The study shows that for patients with uterine cancer not receiving chemotherapy, tumors were more likely to return if radiation therapy was delayed nine weeks or longer following surgery, with only 43 percent having relapse-free survival after five years.
By comparison, patients starting radiation treatment soon after surgery had a five-year relapse-free survival of 90 percent.
"Our data suggests that a shorter interval of time between hysterectomy and start of radiation treatment may be beneficial for patients," says lead author Mohamed Elshaikh, M.D., senior staff physician in the Department of Radiation Oncology at Henry Ford Hospital.
Study results will be presented Monday, October 30 at the 54th Annual Meeting of the American Society for Radiation Oncology (ASTRO) in Boston.
Endometrial cancers mainly arise from the tissue lining the uterus. They are the most common gynecologic cancers in the US, with more than 43,000 women diagnosed and an estimated 7,950 dying from the disease in 2010, according to the National Cancer Institute.
A total hysterectomy (surgical removal of the uterus) is the most common approach for treatment of endometrial cancers.
To assess the impact of time between hysterectomy and the start of radiation treatment on tumor recurrence, Dr. Elshaikh and his colleagues conducted a retrospective study of patients who underwent surgery for uterine cancer between 1988 and 2010.
Of the 1,450 Henry Ford patients reviewed with stage I-III uterine cancer, 308 received radiation therapy without chemotherapy after hysterectomy with at least one year follow-up. The median age for patients was 65 and the median follow-up was six years.
About 75 percent of the study group started radiation therapy less than nine weeks after surgery, while the others began treatment nine weeks or more after surgery.
Among the study group, there were 43 cases where the cancer returned. Tumor recurrence was significantly associated with treatment delay of nine weeks or longer.
Along with Dr. Elshaikh, Henry Ford study co-authors are Richard Cattaneo II, M.D.; Gordon Jacobsen, MS; and Rabbie Hanna, M.D.
Research support: Henry Ford Hospital
Krista Hopson | EurekAlert!
A sudden drop in outdoor temperature increases the risk of respiratory infections
11.01.2017 | University of Gothenburg
Urbanization to convert 300,000 km2 of prime croplands
27.12.2016 | Mercator Research Institute on Global Commons and Climate Change (MCC) gGmbH
Among the general public, solar thermal energy is currently associated with dark blue, rectangular collectors on building roofs. Technologies are needed for aesthetically high quality architecture which offer the architect more room for manoeuvre when it comes to low- and plus-energy buildings. With the “ArKol” project, researchers at Fraunhofer ISE together with partners are currently developing two façade collectors for solar thermal energy generation, which permit a high degree of design flexibility: a strip collector for opaque façade sections and a solar thermal blind for transparent sections. The current state of the two developments will be presented at the BAU 2017 trade fair.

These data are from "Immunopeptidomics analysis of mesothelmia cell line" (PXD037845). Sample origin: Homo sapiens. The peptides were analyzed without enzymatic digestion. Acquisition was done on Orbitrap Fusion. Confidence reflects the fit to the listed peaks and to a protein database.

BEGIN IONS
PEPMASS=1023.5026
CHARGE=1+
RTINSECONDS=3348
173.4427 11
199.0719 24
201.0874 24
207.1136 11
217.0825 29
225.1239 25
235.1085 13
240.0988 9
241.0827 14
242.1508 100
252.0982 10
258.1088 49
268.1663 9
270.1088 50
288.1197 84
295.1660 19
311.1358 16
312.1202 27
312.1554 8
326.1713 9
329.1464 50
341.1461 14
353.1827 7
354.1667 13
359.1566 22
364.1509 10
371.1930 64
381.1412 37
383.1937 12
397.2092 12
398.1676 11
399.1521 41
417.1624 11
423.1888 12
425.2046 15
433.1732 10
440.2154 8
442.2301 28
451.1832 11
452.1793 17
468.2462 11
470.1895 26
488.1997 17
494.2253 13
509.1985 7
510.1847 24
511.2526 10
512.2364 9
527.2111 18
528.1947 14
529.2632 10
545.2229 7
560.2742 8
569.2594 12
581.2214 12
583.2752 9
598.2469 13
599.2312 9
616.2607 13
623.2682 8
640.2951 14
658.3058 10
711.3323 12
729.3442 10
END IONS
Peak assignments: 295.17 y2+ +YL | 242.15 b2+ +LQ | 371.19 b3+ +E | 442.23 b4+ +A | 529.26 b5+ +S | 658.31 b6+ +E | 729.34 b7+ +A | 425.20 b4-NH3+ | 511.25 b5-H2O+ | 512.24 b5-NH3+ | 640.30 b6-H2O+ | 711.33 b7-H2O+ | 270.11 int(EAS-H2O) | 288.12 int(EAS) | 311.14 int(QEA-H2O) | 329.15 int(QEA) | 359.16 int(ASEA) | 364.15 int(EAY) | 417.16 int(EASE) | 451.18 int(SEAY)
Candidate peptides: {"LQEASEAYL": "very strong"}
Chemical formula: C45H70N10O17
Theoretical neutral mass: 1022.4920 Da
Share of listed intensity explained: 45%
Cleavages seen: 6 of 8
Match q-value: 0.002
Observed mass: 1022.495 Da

As part of the “ArKol – development of architecturally highly integrated façade collectors with heat pipes” project, Fraunhofer ISE together with its partners...
At TU Wien, an alternative for resource intensive formwork for the construction of concrete domes was developed. It is now used in a test dome for the Austrian Federal Railways Infrastructure (ÖBB Infrastruktur).
Concrete shells are efficient structures, but not very resource efficient. The formwork for the construction of concrete domes alone requires a high amount of...
Many pathogens use certain sugar compounds from their host to help conceal themselves against the immune system. Scientists at the University of Bonn have now, in cooperation with researchers at the University of York in the United Kingdom, analyzed the dynamics of a bacterial molecule that is involved in this process. They demonstrate that the protein grabs onto the sugar molecule with a Pac Man-like chewing motion and holds it until it can be used. Their results could help design therapeutics that could make the protein poorer at grabbing and holding and hence compromise the pathogen in the host. The study has now been published in “Biophysical Journal”.
The cells of the mouth, nose and intestinal mucosa produce large quantities of a chemical called sialic acid. Many bacteria possess a special transport system...
UMD, NOAA collaboration demonstrates suitability of in-orbit datasets for weather satellite calibration
"Traffic and weather, together on the hour!" blasts your local radio station, while your smartphone knows the weather halfway across the world. A network of...
Fiber-reinforced plastics (FRP) are frequently used in the aeronautic and automobile industry. However, the repair of workpieces made of these composite materials is often less profitable than exchanging the part. In order to increase the lifetime of FRP parts and to make them more eco-efficient, the Laser Zentrum Hannover e.V. (LZH) and the Apodius GmbH want to combine a new measuring device for fiber layer orientation with an innovative laser-based repair process.
Defects in FRP pieces may be production or operation-related. Whether or not repair is cost-effective depends on the geometry of the defective area, the tools...
10.01.2017 | Event News
09.01.2017 | Event News
05.01.2017 | Event News
16.01.2017 | Power and Electrical Engineering
16.01.2017 | Information Technology
16.01.2017 | Power and Electrical Engineering